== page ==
A family member passed on this link to a sketch from the BBC comedy show “The One Ronnie”. I thought it was pretty funny, if you like British humour maybe you’ll like it as well. Ronnie Corbett, recently turned 80, has been a British commedian since the 1960s. In this sketch he returns his Blackberry to the grocer because it’s no longer working. Corbett is the short one.
Once you watch that, YouTube will give you links to Monty Python sketches, Star Wars and Star Trek scene remakes, and other funny things that will keep you distracted from whatever it is that you’re supposed to be doing for at least an hour (that’s where the blame goes for the brevity of this particular column).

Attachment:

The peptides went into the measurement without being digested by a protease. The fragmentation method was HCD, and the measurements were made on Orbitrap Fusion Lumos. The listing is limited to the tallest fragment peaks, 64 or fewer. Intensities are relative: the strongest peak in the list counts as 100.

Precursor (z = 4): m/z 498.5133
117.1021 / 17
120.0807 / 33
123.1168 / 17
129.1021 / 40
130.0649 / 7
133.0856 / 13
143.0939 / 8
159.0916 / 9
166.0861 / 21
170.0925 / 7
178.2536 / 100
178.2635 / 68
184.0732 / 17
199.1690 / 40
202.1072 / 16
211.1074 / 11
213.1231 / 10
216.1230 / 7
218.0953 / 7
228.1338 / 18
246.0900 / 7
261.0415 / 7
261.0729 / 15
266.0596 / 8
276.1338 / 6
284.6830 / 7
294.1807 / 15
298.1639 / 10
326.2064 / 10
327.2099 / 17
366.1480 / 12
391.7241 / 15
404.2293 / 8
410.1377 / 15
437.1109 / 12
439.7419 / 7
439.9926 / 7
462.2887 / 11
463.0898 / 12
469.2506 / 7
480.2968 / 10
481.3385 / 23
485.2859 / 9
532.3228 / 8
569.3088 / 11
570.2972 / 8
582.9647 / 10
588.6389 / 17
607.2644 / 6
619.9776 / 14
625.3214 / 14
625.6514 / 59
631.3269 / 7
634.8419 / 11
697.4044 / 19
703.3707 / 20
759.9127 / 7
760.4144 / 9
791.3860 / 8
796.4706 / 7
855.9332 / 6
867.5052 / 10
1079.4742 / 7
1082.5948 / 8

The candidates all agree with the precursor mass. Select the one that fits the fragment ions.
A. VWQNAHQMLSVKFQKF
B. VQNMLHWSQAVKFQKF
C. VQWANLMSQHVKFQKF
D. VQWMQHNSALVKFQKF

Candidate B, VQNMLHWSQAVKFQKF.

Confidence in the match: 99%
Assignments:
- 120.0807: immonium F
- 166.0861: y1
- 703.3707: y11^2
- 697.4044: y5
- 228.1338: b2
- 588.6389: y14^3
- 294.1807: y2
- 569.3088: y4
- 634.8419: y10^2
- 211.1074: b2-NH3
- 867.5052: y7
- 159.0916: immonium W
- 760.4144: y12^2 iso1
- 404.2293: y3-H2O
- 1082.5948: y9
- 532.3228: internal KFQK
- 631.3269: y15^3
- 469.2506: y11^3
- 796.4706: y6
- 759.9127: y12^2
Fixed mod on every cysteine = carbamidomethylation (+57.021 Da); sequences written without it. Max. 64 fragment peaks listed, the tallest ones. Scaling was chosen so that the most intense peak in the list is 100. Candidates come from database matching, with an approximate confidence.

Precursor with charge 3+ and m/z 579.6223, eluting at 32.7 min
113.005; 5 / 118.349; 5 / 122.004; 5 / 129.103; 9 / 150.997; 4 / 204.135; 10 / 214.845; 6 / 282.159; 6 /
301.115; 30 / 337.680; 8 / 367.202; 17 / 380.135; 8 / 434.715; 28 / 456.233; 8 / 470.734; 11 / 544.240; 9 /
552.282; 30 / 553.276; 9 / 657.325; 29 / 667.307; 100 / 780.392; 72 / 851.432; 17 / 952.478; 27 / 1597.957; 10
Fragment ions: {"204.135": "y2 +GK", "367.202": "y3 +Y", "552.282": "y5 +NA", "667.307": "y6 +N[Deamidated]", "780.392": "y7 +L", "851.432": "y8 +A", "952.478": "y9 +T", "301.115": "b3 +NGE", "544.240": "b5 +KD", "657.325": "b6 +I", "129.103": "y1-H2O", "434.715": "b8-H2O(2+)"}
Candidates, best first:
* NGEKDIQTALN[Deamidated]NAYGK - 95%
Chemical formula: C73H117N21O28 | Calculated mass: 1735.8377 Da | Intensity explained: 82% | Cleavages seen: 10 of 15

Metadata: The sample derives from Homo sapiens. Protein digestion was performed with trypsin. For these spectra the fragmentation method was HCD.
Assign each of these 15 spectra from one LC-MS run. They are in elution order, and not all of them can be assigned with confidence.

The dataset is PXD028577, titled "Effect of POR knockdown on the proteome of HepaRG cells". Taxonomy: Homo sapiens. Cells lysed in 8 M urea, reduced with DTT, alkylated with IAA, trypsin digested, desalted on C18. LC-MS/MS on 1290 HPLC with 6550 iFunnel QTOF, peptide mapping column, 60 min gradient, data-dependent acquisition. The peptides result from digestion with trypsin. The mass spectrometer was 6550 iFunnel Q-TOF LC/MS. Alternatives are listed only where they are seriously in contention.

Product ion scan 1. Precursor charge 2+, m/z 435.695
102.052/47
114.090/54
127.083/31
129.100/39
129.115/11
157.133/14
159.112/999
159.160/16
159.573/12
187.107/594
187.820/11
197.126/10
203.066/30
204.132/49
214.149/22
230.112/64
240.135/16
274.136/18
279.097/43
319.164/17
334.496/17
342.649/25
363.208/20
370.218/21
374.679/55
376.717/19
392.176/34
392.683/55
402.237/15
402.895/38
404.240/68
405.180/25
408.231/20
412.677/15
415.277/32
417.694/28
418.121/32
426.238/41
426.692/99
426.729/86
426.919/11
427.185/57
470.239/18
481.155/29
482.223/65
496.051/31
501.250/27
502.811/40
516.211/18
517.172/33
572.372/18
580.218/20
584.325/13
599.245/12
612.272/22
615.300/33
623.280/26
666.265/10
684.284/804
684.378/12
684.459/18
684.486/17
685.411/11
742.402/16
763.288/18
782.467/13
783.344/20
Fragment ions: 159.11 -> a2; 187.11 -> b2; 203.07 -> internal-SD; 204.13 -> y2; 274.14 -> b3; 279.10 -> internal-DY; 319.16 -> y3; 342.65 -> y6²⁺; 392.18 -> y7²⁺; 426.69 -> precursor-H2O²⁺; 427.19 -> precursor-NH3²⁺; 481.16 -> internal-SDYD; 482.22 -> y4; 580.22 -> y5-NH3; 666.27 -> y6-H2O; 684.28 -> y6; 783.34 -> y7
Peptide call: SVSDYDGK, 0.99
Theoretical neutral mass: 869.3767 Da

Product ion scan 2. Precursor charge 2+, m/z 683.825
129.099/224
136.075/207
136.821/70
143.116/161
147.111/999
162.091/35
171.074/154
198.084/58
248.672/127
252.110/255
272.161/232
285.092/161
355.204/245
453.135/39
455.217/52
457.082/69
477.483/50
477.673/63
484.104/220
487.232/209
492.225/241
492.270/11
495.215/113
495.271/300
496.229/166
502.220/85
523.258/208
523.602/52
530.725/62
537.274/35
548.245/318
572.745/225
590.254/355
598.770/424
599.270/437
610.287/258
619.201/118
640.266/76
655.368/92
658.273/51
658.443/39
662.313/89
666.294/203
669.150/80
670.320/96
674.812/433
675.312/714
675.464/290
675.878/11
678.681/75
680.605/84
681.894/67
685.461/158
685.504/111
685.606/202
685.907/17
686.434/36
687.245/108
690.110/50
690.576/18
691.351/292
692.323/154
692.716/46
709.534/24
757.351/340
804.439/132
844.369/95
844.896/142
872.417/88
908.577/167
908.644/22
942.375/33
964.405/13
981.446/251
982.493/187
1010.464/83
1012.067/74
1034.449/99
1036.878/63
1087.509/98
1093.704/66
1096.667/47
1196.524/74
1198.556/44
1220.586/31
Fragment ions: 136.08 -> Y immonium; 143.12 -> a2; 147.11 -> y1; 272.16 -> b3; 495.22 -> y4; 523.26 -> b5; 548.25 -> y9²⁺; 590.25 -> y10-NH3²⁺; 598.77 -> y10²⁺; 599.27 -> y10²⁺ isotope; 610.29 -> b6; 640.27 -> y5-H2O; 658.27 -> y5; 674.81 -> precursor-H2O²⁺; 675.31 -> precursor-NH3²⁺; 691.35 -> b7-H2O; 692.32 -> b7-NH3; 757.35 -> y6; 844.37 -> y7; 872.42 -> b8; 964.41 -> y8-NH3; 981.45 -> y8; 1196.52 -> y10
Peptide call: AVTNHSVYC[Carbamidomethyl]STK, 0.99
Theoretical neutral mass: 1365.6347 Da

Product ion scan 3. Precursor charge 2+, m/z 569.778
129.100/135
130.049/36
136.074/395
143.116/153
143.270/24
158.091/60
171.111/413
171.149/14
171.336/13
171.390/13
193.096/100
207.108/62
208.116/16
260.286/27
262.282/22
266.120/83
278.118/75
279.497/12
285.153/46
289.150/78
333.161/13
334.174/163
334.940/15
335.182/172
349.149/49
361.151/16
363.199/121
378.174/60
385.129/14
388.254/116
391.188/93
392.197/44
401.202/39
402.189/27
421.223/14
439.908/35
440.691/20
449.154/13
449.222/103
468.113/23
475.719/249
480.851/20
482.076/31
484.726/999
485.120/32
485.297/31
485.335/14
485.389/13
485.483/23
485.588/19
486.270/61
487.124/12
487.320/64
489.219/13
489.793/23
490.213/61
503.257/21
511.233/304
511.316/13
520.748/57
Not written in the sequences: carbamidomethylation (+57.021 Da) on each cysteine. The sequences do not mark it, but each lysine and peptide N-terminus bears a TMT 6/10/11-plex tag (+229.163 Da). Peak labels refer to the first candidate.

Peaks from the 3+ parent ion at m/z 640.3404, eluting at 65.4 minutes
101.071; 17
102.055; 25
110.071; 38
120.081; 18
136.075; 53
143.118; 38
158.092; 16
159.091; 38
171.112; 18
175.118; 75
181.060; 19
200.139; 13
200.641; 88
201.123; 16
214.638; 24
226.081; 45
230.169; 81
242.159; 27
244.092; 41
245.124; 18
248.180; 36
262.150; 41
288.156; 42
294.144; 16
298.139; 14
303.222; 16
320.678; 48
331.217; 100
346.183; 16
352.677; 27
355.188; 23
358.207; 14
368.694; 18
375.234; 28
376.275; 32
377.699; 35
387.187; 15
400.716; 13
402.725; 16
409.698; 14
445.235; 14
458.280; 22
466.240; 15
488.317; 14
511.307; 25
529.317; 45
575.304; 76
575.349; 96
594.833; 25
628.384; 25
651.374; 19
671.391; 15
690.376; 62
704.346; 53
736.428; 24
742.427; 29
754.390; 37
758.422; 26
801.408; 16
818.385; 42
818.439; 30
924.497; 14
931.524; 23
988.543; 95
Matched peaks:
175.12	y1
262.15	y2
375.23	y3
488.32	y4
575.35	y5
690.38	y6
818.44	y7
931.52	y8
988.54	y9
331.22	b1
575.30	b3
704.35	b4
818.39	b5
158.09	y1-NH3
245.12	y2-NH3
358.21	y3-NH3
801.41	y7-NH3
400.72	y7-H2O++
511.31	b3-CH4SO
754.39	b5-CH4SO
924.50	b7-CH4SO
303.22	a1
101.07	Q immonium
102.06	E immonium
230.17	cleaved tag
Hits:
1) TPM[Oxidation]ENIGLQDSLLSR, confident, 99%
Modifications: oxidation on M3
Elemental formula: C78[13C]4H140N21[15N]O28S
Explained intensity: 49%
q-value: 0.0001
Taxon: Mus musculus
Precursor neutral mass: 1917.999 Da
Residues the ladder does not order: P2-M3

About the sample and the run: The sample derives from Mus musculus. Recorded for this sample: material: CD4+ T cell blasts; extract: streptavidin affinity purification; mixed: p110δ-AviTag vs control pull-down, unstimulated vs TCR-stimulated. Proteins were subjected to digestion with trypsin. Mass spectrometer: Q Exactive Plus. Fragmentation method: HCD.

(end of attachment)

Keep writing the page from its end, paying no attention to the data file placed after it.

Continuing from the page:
The final showdown is under way in our first-ever Gadget Freak of the Year contest. Who will win an all-expenses-paid trip to the Pacific Design & Manufacturing Show? It's up to you, dear readers, to tell us.
For industrial control applications, or even a simple assembly line, that machine can go almost 24/7 without a break. But what happens when the task is a little more complex? That’s where the “smart” machine would come in. The smart machine is one that has some simple (or complex in some cases) processing capability to be able to adapt to changing conditions. Such machines are suited for a host of applications, including automotive, aerospace, defense, medical, computers and electronics, telecommunications, consumer goods, and so on. This discussion will examine what’s possible with smart machines, and what tradeoffs need to be made to implement such a solution.